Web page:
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Christie’s & de GRISOGONO – an emerging partnership of jeweller & auctioneer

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(The rather innocuous looking 404 carat rough that spawned the Art of de GRISOGONO)

The world famous Swiss luxury jeweller de GRISOGONO was founded in 1993 by black diamond specialist Fawaz Gruosi and it is known affectionately by its high clientele simply as ‘de Gris.’ Their most recent creation, The Art of de GRISOGONO, contains the largest D colour flawless diamond ever sold at 163.41 carats and fetched an eye watering US$33.7 million (£25.6 million) at Christie’s Geneva on 14th November 2017. The etymology of the word “carat” hails from the Greek keration, or carob bean, and this is the largest diamond by carat that de Gris have ever worked with. In keeping with de GRISOGONO’s flamboyant tradition, this necklace features a large swooping collar of emeralds and diamonds, accentuating the huge D-flawless diamond centre stone on its detachable setting at the base. The full name of the piece is actually the somewhat tongue-twisting “Art of de GRISOGONO – Beyond Jewellery, Creation 1” and the length of that name goes someway towards honouring the 2 years it took to create from its original 404 carat rough, the 27th largest ever found. Originally discovered in Angola at the start of 2016, Fawaz Gruosi himself described it as: “quite difficult to compare to anything else. To compare it to an object won’t convey the true feeling I got while holding it. It is extremely soft to touch, quite heavy, and fits perfectly into the palm. A talisman that you wish to keep in your hand forever.”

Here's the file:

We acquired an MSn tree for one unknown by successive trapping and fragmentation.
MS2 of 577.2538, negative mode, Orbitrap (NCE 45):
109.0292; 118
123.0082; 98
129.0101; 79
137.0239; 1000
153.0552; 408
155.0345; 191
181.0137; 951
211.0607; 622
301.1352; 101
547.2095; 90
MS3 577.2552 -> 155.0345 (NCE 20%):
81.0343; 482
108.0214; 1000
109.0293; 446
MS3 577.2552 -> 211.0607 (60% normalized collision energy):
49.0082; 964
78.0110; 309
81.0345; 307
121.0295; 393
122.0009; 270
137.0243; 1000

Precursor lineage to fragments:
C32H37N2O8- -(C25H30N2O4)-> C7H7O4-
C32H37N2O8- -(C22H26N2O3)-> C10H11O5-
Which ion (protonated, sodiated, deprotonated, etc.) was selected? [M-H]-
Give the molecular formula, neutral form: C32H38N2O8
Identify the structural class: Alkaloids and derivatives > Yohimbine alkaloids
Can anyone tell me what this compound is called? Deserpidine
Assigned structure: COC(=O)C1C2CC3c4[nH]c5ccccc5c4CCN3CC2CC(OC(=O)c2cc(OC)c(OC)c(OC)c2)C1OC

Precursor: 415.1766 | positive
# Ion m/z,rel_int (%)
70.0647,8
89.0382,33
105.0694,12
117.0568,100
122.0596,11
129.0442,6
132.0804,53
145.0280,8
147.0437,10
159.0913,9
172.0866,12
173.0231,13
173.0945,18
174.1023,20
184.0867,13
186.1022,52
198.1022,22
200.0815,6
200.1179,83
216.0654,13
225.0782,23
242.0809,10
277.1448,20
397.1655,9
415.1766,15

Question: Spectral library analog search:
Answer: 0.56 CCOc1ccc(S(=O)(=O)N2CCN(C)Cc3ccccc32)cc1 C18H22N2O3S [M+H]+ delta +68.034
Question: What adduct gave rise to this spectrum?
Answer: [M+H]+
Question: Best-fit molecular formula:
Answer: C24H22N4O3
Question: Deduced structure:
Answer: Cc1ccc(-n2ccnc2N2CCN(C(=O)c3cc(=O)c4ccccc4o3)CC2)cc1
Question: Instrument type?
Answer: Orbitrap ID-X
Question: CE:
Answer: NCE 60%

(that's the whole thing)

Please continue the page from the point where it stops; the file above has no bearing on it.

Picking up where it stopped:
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(The finished article contains dozens of individual stones surrounding the 163.41 carat D-Flawless)

Bringing this piece together required a triad of de GRISOGONO, Nemesis (the diamond trader that first acquired the rough centre stone) and Christie’s, the auction house facilitating its sale. It is rare for such a new stone of this calibre to enter the market place, as most very high-end gems tend to be very old and often set into antique jewellery. The 404 carat rough was “cleaved” and split across one of its planes by the world-renowned Klein family in New York’s 47th Street diamond district. Moshe Klein explained: “The rough stone went back and forth between a lot of experienced people in various parts of the world for analysis before we even made that first cut. We used a Galaxy laser to examine the stone before we cleaved it, which is probably the newest technology in the world, but we use the oldest technology to actually make the cut: a little scratch is made in the stone with a small piece of rough, then we put in a special knife and split it.” The finished stone was certified by the GIA (Gemmological Institute of America) as a Type IIA (the most chemically pure a diamond can be), D-Flawless (as clear white as has ever been discovered and completely free from any inclusions of any kind). Fawaz Gruosi himself described the piece in his own indomitable words: “I’ve been a jeweller for almost 30 years, yet I never thought it would be possible to be involved with such an exceptional stone, and from the very beginning. The diamond we ended up with is so extraordinary, it is like a dream. I can hardly believe it.”